I have been using the Kessler Shuttle Pod for almost a year and it works very well as a portable dolly solution. I use the system to get dynamic camera moves either by sliding the carriage down the track by hand or under the power of the ElektraDRIVE motors. I shot a video blog on the original Shuttle Pod demonstrating how it works and you can see it by clicking here.

The new version 2 Shuttle Pod is very similar to the original with a few new improvements. The basic operation of the dolly system is the same, but the biggest improvement is the addition of Keeper/Grabber wheels. These wheels ride under the track to keep the carriage on the rails, even when shooting at extreme angles, vertical or upside down!

The design of the camera mounting plate has changed a bit. You can now remove the round Kessler Cheese plate and easily add a 100mm bowl adapter to use professional fluid pan and tilt heads on the carriage as you operate your dolly. I like to use the Cheese plate to mount a Manfrotto 143 articulating magic arm for on-the-fly adjusting of camera position on the Shuttle Pod.

If you already own the first version of the Shuttle Pod, don’t worry! Many of the improvements listed here can be used on your older model. You can add Keeper wheels to the existing V1 Shuttle Pod wheel assembly. The only thing you cannot use is the 100mm tripod head bowl insert. The original surface plate on the Shuttle Pod is different.

The Shuttle Pod can take a lot of weight and can support a very heavy fully kitted out cinema rig when running on a level track. If you choose to try some creative dolly moves, like straight up a tree, I recommend using a light weight camera. The motors are very powerful, but when the system is vertical, the belt tends to skip a few teeth under the weight of the camera. Keep in mind that the Shuttle Pod was designed as a dolly, not a crane! But it is cool that you can use it to ascend high into the branches with a 5dmk2.

Another improvement with the version 2 system is the proprietary rail track that the Shuttle Pod travels. The original Shuttle Pod required that you already owned a Kessler Crane. You would use the crane truss as the track. Now, a Shuttle Pod specific track is available and you can connect as many four foot pieces together as you want for an epic dolly move. It is important to support the track every 12 feet to avoid sag and bounce. You can use the “H” cross support brackets inline over the span and use tripods or feet at each end.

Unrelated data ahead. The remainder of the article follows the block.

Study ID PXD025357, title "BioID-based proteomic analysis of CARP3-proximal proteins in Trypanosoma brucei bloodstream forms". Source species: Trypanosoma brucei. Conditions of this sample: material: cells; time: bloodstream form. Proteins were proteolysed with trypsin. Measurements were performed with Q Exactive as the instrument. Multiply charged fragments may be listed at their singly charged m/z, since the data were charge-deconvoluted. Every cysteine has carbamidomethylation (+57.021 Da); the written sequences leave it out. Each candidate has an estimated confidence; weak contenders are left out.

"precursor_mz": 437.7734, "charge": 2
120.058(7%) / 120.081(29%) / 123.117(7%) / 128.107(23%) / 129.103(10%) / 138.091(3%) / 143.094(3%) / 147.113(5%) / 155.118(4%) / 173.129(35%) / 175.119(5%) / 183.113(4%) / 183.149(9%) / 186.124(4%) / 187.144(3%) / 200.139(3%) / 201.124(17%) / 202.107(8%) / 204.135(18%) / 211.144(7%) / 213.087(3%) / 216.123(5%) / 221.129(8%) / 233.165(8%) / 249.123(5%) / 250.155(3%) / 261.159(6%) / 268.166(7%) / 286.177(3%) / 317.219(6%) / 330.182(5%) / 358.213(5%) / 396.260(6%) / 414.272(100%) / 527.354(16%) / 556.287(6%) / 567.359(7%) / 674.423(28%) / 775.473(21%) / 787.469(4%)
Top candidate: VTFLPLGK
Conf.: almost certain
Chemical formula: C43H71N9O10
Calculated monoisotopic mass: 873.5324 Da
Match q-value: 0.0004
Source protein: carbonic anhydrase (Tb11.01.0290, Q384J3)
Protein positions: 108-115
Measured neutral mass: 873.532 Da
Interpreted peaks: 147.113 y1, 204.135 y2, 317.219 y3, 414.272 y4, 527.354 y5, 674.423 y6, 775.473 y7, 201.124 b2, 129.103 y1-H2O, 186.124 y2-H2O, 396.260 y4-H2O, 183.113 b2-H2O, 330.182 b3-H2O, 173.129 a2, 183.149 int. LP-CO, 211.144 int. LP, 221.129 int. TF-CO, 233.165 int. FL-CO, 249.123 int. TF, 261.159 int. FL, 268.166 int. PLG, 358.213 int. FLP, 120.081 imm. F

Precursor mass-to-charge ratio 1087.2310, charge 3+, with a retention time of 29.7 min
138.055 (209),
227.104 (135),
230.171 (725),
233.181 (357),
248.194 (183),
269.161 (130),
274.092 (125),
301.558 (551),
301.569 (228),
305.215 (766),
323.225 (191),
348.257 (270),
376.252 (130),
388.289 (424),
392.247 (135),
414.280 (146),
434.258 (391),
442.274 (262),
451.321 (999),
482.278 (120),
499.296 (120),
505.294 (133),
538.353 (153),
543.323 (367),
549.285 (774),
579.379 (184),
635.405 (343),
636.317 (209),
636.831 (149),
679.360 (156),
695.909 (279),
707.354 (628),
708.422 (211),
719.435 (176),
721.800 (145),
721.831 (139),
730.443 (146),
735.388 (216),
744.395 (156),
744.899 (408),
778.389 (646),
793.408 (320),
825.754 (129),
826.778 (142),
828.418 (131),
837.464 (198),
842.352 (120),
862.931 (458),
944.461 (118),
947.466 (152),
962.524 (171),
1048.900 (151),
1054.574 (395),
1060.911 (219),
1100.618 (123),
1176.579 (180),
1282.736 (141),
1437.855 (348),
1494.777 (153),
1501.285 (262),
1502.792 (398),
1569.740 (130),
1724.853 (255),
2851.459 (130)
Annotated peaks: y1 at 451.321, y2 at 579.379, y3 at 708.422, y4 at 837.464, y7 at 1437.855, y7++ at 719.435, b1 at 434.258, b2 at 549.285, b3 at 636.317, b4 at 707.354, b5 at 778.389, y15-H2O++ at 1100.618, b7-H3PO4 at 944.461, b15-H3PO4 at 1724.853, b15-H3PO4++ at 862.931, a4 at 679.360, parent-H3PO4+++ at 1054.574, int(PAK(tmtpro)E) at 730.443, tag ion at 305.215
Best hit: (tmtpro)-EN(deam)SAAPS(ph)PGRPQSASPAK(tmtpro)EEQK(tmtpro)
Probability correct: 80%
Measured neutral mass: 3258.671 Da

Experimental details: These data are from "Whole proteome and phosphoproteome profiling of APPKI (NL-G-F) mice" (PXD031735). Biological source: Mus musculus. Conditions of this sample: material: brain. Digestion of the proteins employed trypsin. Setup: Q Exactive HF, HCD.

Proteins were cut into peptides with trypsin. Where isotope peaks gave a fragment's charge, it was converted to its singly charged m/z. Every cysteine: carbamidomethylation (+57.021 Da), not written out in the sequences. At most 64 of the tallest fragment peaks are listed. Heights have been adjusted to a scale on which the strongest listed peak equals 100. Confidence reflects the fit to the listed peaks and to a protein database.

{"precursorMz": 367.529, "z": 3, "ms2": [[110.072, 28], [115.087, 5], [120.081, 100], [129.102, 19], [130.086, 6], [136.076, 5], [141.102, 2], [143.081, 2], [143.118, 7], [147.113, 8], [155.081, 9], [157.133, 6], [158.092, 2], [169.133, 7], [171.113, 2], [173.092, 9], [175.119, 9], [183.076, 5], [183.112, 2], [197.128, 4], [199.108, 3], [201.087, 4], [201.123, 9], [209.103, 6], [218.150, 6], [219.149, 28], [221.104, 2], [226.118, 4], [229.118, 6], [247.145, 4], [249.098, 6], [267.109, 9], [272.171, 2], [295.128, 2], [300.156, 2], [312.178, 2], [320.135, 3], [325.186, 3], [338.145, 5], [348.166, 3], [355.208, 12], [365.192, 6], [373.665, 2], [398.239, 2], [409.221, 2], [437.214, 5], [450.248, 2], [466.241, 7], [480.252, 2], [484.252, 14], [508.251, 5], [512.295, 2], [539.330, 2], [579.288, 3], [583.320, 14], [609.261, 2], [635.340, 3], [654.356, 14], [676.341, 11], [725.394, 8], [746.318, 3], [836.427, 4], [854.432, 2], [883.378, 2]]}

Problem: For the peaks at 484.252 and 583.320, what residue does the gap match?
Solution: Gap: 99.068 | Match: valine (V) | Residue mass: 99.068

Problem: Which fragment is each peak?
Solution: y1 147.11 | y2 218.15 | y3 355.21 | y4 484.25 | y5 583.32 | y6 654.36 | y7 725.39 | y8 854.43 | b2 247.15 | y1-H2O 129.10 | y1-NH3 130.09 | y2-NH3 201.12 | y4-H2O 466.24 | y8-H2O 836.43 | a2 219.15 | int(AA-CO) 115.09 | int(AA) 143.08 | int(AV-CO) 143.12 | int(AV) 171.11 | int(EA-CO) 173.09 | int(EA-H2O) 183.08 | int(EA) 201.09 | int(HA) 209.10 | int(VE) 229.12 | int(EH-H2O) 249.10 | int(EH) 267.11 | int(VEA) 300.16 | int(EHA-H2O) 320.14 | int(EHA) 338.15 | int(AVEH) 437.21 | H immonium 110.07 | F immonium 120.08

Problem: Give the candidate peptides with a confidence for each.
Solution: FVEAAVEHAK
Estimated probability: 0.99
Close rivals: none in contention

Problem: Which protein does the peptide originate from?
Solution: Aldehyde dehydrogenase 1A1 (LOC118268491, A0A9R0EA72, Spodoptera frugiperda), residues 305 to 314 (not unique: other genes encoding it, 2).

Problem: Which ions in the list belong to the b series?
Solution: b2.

If you own a Kessler Crane v2 or v3, you can use your truss with the new Shuttle Pod, including the grabber/keeper wheel kits. No need to buy more track unless you want the new slimmer proprietary rail design.

The new Shuttle Pod track now has the option to be supported by optional outrigger legs. These legs are portable and fold up when not in use. They give you 18 inches of height and they can be adjusted without tools in the field to level the track on rough terrain. The outriggers also have mounting holes on the bottom of the plates so you can support them with tripods, instead of using the built in legs.

Kessler is making end cap plates that are similar to the outrigger feet so that if you just want to use tripods, you can support the track as high as your tripod can go. You will not have to carry the extra weight of the outriggers. These tripod end caps will be ready soon.

The system is modular and works with the Kessler Oracle controller and ElektraDRIVE motors. I use a series 500 motor and the Kessler SmartLapse software installed in the Oracle to get some amazingly long motion controlled timelapse moves. In addition to timelapses, you can use the record and playback feature in the Oracle to do basic motion capture using the new Shuttle Pod.

For more information on the Shuttle Pod V2 and to order the system, please click on my affiliate banner below:

Shot with Kessler Gear

If you were wondering, the last composted shot in the video tutorial above was taken using six repeated Shuttle Pod moves. I recorded a move using the Oracle controller as a 5Dmk2 climbed a tree and returned to the base of the tree. It only took about five minutes to capture all six shots with my friends. The edit was easy and all I had to do was match up the first motion frame and decide what layer of video I wanted people to see! You should try it!